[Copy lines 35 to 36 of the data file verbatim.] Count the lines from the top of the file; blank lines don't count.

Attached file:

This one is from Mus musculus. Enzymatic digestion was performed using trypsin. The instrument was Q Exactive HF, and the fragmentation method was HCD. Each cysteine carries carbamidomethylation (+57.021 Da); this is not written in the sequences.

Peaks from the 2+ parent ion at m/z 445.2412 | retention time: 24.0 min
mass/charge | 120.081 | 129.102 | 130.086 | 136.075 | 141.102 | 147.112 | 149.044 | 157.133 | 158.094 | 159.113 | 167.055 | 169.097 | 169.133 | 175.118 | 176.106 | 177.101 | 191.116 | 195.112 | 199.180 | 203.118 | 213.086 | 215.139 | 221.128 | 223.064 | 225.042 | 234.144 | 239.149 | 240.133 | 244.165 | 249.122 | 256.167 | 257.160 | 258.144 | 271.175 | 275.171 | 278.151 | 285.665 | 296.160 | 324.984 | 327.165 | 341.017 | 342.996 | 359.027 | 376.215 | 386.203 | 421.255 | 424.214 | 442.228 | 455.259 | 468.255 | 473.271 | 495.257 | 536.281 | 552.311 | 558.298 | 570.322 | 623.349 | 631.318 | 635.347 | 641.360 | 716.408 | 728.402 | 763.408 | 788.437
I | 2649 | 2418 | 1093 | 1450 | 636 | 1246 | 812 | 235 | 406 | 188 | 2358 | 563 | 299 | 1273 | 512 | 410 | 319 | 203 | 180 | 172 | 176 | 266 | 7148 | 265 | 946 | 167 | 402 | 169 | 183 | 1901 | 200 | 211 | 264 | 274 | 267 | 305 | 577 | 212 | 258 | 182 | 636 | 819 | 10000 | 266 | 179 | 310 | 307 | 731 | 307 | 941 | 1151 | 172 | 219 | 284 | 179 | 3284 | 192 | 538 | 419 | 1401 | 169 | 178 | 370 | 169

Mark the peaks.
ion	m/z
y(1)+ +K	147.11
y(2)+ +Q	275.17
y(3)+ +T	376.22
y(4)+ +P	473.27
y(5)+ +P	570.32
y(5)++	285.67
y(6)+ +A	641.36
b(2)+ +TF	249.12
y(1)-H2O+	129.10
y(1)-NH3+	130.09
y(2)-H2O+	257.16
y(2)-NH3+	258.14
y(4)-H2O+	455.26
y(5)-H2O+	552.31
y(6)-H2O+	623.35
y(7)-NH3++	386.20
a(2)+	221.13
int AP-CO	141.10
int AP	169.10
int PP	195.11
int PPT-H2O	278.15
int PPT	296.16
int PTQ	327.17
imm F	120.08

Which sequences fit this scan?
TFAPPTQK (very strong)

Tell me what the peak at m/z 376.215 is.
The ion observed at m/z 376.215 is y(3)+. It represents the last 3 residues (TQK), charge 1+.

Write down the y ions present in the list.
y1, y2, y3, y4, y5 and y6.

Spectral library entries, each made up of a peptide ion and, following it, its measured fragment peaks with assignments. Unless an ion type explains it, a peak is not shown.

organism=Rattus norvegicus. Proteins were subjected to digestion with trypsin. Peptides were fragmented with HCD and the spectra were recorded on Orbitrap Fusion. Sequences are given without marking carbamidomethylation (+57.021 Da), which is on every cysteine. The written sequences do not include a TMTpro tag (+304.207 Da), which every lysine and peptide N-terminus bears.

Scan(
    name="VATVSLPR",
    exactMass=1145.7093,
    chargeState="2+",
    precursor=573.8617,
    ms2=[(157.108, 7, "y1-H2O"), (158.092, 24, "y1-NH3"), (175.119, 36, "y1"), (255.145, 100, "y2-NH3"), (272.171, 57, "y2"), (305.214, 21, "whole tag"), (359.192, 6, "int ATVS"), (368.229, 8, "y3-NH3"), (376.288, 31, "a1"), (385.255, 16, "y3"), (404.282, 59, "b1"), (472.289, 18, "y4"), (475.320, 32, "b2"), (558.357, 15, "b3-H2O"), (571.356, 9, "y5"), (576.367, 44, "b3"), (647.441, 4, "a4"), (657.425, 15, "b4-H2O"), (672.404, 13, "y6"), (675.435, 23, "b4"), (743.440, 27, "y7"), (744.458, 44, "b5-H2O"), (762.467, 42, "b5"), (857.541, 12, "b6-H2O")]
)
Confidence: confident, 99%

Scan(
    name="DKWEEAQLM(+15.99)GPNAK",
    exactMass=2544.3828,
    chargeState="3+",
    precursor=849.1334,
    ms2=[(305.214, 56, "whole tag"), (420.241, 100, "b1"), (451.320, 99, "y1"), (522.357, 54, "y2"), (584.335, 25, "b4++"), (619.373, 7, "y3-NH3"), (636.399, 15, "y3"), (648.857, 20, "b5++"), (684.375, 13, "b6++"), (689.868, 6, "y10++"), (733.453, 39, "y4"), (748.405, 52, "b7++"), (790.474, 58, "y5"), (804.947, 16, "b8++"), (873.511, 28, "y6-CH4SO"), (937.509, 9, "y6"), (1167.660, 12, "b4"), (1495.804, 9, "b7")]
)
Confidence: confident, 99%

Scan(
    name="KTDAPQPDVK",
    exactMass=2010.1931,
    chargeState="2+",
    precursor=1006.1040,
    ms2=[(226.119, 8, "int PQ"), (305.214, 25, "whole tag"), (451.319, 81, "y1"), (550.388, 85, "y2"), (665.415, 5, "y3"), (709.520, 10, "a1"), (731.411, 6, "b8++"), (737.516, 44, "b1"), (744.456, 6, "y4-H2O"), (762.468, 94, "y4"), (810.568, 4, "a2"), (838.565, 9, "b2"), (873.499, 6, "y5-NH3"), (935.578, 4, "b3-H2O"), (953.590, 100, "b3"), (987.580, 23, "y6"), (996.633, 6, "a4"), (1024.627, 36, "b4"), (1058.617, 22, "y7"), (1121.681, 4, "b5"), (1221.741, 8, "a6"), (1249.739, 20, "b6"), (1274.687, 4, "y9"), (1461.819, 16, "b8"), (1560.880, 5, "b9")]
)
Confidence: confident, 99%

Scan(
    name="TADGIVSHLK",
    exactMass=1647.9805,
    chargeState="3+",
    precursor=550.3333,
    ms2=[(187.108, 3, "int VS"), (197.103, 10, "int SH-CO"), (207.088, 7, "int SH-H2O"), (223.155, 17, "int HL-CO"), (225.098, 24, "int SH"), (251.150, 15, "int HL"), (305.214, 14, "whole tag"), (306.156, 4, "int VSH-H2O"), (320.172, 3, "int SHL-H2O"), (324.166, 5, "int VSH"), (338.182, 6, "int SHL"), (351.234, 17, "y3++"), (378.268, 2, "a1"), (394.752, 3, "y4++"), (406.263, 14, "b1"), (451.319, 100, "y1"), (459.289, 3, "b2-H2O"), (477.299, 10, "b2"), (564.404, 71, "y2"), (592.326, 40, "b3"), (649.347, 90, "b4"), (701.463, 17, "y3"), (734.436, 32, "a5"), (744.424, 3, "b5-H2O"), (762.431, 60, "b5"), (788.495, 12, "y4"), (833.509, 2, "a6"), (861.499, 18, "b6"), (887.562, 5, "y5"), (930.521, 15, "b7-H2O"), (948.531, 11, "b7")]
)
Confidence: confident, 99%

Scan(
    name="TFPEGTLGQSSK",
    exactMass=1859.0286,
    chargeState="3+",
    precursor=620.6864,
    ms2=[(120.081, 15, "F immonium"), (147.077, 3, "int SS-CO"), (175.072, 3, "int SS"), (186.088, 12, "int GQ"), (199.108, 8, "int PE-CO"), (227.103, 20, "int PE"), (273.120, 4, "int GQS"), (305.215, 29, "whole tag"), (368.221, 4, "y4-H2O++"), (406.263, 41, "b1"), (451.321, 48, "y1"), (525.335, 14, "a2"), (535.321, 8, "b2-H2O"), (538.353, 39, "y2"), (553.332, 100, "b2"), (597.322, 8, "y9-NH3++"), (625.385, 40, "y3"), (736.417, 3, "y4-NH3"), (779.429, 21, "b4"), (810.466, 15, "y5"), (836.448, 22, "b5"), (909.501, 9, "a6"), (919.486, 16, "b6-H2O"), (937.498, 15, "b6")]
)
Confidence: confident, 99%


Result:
Write down the y ions present in the list.
y1, y2, y3, y4, y5 and y6.